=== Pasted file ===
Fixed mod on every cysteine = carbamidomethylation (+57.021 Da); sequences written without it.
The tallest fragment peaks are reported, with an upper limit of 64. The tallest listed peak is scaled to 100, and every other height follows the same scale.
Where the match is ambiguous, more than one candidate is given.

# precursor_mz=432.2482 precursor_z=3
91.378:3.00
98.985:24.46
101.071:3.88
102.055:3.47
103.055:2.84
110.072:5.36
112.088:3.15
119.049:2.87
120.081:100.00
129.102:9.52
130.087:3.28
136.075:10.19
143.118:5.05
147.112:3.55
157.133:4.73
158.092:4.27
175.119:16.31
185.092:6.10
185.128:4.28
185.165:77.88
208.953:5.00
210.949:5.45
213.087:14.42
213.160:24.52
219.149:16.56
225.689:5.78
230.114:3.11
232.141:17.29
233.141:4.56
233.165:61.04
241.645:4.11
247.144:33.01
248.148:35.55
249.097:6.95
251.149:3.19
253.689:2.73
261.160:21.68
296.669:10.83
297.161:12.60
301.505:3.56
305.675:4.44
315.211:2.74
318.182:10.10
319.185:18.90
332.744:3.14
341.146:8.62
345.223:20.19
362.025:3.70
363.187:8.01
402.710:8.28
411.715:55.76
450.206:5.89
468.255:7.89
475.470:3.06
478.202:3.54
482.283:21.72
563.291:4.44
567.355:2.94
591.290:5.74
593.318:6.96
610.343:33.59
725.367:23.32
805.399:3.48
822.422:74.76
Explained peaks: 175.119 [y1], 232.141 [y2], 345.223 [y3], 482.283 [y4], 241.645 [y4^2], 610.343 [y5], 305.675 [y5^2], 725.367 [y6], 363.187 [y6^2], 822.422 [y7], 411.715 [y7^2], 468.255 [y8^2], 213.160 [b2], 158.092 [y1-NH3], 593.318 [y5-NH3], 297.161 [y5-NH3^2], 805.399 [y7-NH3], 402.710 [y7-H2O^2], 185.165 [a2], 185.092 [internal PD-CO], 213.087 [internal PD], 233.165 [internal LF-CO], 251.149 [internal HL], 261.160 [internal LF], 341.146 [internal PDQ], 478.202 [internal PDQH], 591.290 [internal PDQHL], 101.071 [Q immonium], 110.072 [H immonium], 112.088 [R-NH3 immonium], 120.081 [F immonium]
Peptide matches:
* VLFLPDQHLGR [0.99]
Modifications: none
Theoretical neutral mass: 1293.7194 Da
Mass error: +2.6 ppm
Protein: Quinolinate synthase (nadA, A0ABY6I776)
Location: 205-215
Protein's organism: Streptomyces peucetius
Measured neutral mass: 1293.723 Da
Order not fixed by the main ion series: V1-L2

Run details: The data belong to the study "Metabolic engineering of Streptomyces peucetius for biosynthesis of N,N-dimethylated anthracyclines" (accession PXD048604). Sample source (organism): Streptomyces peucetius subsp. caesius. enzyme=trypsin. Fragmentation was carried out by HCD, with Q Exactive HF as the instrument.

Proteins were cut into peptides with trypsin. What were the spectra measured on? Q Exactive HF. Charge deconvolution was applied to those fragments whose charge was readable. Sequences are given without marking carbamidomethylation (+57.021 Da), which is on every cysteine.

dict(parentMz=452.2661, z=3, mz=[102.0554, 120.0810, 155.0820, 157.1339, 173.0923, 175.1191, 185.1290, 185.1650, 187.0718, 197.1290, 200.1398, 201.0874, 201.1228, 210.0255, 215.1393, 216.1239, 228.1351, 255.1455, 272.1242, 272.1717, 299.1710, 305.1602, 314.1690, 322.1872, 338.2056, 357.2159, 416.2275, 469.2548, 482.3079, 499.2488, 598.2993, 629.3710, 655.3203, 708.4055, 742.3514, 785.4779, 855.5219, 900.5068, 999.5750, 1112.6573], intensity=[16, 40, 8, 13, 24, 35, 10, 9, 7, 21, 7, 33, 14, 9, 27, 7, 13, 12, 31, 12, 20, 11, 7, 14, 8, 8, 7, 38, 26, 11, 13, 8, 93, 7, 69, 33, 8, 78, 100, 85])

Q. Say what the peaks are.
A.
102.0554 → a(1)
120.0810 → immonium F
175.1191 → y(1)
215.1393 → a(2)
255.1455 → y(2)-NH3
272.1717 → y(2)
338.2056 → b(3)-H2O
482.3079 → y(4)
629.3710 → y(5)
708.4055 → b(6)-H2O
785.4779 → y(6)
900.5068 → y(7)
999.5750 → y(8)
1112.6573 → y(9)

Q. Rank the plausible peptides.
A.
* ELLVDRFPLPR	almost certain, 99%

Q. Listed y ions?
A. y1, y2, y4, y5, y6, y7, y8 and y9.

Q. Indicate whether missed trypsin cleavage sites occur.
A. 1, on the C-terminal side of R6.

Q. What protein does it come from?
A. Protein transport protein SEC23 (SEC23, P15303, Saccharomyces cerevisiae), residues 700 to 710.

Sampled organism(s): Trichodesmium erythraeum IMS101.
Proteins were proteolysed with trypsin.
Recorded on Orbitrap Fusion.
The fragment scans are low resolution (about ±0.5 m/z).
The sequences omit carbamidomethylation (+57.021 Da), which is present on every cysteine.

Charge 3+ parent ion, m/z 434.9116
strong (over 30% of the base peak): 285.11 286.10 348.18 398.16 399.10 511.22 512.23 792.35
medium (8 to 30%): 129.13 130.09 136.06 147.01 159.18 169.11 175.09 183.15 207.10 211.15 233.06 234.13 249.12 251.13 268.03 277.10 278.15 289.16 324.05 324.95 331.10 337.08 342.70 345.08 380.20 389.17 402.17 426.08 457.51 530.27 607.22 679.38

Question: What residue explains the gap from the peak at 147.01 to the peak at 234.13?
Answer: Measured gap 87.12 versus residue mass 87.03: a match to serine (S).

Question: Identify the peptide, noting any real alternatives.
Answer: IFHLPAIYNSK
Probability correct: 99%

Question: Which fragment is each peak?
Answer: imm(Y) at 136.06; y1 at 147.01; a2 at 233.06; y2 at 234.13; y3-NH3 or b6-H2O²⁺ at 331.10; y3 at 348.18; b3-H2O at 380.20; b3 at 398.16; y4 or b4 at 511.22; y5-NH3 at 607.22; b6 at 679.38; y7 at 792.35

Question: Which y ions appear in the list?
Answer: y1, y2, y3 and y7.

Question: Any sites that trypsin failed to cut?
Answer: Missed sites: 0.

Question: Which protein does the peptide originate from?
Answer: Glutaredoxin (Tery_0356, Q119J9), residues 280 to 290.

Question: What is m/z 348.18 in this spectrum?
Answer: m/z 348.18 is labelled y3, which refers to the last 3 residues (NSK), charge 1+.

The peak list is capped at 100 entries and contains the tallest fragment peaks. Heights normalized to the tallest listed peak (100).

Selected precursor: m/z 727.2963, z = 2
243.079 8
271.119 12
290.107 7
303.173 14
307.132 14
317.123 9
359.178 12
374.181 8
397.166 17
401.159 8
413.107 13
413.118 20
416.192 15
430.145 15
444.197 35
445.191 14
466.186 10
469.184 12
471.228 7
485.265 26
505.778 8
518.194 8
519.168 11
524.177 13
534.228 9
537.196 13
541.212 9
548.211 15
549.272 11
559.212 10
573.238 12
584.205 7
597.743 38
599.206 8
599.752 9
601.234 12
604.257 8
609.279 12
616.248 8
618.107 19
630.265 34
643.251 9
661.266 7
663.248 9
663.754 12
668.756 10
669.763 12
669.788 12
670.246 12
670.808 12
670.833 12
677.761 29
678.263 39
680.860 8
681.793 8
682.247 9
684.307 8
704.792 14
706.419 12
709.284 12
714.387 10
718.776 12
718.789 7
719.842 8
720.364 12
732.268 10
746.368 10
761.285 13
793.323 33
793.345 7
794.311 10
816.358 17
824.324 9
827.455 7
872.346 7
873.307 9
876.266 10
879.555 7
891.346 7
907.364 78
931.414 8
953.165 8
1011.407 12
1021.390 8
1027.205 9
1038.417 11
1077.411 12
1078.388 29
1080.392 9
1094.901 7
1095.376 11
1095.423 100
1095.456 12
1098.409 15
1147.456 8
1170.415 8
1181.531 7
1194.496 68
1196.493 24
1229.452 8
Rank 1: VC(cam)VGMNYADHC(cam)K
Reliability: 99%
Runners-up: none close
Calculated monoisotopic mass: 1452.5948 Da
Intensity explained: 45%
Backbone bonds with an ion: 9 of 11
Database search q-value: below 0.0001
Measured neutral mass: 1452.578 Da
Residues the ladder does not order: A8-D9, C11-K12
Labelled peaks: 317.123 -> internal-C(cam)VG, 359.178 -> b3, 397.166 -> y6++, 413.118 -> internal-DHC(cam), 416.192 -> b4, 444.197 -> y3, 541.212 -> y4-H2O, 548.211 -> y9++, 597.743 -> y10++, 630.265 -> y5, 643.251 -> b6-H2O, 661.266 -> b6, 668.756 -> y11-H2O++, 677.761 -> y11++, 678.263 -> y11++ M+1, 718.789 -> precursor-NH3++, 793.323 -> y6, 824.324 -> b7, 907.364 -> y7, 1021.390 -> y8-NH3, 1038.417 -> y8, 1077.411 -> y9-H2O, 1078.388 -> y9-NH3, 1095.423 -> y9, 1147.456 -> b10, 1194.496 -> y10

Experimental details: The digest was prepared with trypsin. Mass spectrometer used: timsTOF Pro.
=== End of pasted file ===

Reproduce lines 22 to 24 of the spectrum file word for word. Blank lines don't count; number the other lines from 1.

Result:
185.092:6.10
185.128:4.28
185.165:77.88